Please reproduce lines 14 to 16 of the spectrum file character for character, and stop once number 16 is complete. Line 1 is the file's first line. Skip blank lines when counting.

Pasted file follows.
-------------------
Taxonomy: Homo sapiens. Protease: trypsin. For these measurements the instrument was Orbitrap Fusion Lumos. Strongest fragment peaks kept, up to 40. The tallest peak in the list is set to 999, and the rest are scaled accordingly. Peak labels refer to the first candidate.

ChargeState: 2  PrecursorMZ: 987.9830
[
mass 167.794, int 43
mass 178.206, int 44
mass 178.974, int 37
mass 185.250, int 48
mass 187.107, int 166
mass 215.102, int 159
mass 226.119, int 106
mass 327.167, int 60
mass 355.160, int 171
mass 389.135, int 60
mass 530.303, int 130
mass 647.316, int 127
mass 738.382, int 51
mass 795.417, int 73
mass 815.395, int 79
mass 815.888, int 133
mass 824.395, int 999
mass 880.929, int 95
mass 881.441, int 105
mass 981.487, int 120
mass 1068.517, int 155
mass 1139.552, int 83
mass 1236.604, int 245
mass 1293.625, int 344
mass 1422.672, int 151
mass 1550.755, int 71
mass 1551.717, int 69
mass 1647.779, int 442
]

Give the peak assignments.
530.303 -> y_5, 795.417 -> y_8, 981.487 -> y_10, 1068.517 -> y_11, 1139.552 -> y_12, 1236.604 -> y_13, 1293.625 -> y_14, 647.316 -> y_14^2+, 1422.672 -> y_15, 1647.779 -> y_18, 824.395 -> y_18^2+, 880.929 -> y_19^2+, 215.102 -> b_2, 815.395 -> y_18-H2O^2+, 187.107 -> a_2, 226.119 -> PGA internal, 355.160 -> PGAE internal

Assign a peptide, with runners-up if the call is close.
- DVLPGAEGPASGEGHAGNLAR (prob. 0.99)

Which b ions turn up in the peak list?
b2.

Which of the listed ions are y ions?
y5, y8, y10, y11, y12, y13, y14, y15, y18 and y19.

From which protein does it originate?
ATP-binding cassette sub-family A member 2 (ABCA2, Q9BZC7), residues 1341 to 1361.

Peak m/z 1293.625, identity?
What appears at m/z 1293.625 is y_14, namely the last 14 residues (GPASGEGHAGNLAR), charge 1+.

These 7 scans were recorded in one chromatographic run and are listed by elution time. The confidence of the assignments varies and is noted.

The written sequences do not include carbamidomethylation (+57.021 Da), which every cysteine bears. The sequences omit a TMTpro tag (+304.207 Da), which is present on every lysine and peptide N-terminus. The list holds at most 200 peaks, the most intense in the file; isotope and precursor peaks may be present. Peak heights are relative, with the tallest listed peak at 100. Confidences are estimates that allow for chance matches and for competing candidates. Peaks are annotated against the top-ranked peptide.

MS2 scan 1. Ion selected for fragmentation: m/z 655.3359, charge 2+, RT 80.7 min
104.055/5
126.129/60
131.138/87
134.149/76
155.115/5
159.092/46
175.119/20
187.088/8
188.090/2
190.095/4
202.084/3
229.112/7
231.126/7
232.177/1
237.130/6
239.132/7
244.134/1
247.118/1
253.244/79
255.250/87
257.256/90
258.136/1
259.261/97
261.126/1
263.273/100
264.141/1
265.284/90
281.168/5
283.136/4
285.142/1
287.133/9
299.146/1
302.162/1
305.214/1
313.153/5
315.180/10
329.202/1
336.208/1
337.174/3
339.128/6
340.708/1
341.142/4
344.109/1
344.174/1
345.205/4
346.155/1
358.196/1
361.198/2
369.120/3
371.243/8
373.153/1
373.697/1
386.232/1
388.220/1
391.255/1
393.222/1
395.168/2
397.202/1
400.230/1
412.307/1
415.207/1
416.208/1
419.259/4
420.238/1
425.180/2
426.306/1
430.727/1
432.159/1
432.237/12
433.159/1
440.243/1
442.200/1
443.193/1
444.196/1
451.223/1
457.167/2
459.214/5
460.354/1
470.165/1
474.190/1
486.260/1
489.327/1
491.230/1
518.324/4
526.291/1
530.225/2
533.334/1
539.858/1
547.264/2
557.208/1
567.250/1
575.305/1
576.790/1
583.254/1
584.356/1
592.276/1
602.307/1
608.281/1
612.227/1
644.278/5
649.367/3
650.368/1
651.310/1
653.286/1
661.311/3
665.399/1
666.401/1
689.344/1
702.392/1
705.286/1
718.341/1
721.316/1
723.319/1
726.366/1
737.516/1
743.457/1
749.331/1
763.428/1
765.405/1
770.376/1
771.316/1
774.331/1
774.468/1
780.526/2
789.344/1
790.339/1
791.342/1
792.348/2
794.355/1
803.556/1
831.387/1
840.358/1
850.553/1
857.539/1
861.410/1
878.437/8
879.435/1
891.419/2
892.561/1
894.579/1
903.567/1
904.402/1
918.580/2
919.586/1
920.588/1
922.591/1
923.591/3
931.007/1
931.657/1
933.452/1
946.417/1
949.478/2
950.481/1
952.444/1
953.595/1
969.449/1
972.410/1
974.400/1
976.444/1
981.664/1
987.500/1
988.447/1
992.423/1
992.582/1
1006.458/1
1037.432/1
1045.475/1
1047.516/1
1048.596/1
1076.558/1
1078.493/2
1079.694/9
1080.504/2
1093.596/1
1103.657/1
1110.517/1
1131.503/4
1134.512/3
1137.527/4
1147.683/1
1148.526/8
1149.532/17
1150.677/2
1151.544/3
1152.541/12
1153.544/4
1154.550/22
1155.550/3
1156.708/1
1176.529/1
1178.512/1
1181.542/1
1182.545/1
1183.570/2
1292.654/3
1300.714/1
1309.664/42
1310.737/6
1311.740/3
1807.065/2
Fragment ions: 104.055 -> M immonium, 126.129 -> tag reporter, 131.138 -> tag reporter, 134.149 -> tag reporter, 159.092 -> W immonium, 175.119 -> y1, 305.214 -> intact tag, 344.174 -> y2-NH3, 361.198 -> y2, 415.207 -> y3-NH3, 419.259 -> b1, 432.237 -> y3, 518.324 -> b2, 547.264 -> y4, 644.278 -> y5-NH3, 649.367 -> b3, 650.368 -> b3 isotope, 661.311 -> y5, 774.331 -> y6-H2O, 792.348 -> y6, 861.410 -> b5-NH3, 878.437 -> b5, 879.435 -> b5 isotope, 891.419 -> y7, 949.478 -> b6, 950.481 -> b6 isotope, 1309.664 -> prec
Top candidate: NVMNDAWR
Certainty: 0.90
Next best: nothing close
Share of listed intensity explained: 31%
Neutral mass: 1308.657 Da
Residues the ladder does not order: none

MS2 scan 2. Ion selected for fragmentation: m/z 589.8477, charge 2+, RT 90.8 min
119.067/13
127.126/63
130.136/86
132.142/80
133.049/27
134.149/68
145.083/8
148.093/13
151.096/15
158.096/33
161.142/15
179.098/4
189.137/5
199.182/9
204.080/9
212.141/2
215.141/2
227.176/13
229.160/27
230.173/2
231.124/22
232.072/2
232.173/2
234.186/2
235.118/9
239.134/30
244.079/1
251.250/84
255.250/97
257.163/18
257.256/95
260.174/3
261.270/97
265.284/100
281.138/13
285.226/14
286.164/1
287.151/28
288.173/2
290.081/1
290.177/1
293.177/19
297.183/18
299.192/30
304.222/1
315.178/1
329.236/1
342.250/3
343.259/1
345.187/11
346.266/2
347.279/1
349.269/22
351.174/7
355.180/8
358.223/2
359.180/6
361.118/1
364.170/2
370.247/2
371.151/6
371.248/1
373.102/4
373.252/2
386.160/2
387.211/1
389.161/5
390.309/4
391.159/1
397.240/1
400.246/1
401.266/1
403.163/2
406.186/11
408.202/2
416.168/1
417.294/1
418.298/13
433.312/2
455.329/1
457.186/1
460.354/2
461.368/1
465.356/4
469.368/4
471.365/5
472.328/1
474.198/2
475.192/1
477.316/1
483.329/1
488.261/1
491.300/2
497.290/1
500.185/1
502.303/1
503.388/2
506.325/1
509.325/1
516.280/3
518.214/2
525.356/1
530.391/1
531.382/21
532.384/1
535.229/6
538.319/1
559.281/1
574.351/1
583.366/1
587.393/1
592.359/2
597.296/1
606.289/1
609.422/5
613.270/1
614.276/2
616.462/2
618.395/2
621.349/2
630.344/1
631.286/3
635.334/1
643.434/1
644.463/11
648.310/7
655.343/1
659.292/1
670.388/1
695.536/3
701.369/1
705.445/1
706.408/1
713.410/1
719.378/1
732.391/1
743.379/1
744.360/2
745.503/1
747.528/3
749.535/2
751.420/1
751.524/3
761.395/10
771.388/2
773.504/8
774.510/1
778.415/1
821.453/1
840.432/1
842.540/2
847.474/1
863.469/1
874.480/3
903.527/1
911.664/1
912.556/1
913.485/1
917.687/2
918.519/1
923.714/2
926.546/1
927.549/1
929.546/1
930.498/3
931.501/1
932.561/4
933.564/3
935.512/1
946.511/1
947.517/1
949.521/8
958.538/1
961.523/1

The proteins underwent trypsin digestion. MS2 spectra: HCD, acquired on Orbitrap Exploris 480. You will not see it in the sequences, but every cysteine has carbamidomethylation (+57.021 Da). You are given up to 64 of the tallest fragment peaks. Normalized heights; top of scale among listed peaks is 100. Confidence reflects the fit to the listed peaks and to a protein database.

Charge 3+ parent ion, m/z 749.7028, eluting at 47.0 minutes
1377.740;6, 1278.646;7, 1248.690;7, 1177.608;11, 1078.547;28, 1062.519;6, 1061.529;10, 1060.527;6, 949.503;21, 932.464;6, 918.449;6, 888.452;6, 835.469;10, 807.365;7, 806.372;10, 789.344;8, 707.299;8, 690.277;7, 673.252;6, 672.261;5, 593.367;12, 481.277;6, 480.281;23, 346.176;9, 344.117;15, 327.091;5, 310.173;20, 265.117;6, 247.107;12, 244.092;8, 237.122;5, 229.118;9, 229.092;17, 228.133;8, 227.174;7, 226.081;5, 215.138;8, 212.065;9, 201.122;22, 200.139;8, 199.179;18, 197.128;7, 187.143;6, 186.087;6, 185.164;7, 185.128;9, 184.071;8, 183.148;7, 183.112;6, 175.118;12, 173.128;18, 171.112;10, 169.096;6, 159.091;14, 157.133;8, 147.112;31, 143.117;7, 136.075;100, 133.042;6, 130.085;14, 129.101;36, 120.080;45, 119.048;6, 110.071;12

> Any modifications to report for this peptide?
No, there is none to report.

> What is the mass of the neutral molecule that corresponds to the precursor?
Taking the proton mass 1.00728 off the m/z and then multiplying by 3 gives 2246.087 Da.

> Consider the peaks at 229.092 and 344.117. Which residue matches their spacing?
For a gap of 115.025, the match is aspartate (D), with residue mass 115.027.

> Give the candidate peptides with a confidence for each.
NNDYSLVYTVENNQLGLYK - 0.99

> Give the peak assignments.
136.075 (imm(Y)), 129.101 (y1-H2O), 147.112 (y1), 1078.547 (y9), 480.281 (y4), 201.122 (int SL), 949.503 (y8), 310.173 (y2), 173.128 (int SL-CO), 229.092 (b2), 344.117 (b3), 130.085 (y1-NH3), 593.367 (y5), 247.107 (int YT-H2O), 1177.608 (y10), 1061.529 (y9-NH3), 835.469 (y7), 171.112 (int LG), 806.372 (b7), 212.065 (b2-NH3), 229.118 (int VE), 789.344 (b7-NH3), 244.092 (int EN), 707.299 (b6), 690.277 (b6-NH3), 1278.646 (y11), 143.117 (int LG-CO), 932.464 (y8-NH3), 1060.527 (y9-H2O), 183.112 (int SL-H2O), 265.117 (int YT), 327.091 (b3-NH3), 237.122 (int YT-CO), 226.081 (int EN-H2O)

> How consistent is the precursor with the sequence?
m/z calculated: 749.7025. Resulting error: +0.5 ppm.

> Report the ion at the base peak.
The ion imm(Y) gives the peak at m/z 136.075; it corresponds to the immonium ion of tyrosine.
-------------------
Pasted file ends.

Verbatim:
mass 530.303, int 130
mass 647.316, int 127
mass 738.382, int 51